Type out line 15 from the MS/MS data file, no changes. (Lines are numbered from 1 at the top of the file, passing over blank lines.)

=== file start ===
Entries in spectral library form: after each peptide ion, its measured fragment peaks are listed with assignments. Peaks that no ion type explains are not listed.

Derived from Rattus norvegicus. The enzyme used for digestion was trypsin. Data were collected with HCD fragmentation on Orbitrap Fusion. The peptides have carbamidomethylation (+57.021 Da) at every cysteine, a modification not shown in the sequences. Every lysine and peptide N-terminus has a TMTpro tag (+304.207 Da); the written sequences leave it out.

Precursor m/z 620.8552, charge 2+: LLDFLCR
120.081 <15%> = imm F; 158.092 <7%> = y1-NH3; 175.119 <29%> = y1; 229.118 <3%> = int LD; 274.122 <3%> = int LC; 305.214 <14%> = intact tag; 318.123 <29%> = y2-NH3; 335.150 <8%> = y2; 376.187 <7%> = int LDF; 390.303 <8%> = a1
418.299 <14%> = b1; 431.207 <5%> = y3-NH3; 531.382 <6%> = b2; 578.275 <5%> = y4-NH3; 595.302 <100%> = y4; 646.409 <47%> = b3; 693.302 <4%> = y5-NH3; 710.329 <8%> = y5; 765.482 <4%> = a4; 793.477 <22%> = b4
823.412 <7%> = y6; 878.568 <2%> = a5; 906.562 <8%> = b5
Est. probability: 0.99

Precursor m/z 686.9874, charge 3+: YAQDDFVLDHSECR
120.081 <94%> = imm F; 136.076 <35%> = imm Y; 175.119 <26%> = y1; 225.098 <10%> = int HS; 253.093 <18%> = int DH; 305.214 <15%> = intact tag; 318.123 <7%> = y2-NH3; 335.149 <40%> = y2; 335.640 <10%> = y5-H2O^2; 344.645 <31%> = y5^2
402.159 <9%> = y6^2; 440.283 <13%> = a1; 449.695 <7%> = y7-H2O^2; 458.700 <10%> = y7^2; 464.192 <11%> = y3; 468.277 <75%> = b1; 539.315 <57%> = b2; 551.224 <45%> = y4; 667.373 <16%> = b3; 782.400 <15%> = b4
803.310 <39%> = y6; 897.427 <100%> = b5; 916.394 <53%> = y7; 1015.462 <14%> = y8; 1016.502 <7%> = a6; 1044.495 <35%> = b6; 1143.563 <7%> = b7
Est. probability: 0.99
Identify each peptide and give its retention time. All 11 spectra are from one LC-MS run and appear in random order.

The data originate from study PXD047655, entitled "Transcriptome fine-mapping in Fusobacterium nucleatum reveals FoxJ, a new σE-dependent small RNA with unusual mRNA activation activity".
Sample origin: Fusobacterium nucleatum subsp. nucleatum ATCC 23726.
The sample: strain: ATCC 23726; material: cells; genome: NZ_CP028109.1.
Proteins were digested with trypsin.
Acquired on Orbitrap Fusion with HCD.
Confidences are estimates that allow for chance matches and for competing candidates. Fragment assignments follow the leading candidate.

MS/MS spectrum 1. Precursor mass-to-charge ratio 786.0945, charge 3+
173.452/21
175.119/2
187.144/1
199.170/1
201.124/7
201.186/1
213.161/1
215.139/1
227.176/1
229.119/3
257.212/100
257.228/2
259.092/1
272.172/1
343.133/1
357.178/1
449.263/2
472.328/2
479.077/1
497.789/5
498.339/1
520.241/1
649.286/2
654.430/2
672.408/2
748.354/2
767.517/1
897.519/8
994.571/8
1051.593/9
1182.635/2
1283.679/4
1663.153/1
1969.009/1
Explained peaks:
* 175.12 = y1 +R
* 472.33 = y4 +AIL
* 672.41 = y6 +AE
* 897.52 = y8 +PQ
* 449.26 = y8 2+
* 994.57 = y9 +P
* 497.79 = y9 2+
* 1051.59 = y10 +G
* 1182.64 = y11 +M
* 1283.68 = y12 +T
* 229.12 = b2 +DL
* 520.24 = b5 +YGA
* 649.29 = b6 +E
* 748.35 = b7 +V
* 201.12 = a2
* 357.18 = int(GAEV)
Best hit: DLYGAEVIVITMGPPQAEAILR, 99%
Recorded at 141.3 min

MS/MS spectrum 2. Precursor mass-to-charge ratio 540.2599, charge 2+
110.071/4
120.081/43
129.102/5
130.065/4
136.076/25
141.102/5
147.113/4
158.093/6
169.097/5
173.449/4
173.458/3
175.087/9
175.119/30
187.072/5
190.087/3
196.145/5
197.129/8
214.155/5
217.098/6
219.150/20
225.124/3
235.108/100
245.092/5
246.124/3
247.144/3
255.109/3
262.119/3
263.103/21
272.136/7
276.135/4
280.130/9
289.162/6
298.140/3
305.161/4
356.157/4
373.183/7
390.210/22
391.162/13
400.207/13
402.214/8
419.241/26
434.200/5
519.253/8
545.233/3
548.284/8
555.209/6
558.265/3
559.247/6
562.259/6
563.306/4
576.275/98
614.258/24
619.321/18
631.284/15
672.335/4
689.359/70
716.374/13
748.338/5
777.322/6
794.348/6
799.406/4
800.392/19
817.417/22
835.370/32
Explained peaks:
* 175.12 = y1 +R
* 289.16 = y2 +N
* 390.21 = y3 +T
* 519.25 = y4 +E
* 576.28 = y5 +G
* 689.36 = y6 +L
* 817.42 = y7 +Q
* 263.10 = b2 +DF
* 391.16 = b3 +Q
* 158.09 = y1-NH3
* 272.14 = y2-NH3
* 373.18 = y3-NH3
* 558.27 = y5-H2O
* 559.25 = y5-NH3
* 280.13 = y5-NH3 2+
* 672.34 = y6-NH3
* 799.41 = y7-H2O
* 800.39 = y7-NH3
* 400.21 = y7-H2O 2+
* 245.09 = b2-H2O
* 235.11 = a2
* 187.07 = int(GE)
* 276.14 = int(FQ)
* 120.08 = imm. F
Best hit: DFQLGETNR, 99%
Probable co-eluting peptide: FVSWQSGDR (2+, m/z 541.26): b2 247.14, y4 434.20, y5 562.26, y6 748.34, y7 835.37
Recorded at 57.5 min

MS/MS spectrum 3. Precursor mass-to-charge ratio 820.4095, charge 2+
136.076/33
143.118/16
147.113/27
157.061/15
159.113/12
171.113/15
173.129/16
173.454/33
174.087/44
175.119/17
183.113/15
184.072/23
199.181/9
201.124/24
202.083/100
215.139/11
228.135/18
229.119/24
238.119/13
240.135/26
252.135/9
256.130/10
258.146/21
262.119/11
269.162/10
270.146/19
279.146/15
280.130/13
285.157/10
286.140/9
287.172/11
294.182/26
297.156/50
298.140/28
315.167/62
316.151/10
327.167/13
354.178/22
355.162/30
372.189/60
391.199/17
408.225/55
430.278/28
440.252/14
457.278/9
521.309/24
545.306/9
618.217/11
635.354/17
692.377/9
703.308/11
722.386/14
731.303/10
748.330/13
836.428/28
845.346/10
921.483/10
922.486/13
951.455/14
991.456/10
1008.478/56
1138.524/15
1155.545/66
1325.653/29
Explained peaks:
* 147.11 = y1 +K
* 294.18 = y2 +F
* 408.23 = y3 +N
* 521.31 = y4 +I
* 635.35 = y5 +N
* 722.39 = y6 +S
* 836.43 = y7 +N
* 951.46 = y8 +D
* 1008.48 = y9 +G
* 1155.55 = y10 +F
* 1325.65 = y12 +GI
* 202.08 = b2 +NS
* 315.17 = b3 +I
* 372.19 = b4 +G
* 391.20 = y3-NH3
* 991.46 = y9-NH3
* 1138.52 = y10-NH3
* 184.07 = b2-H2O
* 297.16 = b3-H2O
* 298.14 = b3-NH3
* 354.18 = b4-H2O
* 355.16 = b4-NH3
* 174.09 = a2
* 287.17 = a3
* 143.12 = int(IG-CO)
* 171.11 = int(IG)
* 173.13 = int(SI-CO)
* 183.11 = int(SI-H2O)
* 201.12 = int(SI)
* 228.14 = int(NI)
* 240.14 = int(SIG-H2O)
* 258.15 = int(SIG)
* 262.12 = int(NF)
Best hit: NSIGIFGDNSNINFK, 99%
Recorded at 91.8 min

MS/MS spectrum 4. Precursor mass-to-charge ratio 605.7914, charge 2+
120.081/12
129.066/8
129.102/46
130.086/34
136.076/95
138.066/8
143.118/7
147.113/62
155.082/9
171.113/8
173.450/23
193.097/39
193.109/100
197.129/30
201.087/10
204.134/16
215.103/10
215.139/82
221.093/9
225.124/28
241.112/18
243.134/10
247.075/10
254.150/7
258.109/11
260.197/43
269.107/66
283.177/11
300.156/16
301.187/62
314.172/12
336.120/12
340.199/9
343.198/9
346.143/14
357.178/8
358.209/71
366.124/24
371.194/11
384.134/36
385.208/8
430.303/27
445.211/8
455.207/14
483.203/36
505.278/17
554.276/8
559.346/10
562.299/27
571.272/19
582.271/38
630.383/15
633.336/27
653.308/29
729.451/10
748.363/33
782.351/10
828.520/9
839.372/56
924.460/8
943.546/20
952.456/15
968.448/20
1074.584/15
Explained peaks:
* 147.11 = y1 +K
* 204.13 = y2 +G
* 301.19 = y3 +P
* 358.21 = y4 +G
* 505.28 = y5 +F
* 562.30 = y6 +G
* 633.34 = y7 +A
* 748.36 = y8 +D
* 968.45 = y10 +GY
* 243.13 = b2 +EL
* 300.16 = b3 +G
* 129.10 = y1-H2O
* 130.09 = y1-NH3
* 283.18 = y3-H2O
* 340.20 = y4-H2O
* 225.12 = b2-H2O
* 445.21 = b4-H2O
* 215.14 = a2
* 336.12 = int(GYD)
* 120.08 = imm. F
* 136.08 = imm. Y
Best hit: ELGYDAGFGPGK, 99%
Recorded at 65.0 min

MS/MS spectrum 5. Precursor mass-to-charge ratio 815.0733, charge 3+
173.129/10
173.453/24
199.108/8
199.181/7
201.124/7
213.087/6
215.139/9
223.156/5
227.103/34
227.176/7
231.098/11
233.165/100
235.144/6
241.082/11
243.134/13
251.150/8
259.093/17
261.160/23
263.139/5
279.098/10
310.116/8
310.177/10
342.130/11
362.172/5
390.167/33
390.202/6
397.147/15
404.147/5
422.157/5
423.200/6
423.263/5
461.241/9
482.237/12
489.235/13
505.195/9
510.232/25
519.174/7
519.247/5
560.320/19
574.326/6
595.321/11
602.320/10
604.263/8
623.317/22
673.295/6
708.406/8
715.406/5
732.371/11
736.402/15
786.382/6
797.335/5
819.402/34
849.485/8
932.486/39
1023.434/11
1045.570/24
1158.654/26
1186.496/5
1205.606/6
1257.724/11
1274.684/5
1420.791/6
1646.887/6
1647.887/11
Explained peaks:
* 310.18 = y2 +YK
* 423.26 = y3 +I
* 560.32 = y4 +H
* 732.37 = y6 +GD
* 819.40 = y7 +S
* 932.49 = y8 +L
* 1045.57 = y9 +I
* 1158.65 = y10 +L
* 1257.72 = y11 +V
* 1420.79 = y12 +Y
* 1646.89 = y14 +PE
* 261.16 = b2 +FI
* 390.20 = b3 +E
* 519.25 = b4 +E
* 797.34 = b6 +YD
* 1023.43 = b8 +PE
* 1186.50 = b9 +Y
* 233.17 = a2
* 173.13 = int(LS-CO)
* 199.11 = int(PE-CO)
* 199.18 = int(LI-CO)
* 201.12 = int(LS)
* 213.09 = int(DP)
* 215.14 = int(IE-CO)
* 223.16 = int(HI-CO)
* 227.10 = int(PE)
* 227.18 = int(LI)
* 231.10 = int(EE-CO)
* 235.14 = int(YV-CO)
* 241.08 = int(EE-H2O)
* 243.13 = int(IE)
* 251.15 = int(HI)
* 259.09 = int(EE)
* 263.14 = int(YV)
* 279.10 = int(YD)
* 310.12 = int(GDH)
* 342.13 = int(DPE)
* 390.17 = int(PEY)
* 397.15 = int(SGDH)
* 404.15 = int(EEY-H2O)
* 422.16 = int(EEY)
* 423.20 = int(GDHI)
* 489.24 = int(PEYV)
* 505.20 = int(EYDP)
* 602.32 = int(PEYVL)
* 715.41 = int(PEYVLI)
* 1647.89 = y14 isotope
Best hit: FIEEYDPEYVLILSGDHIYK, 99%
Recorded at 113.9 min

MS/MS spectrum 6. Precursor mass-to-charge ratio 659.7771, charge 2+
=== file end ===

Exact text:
Sample origin: Fusobacterium nucleatum subsp. nucleatum ATCC 23726.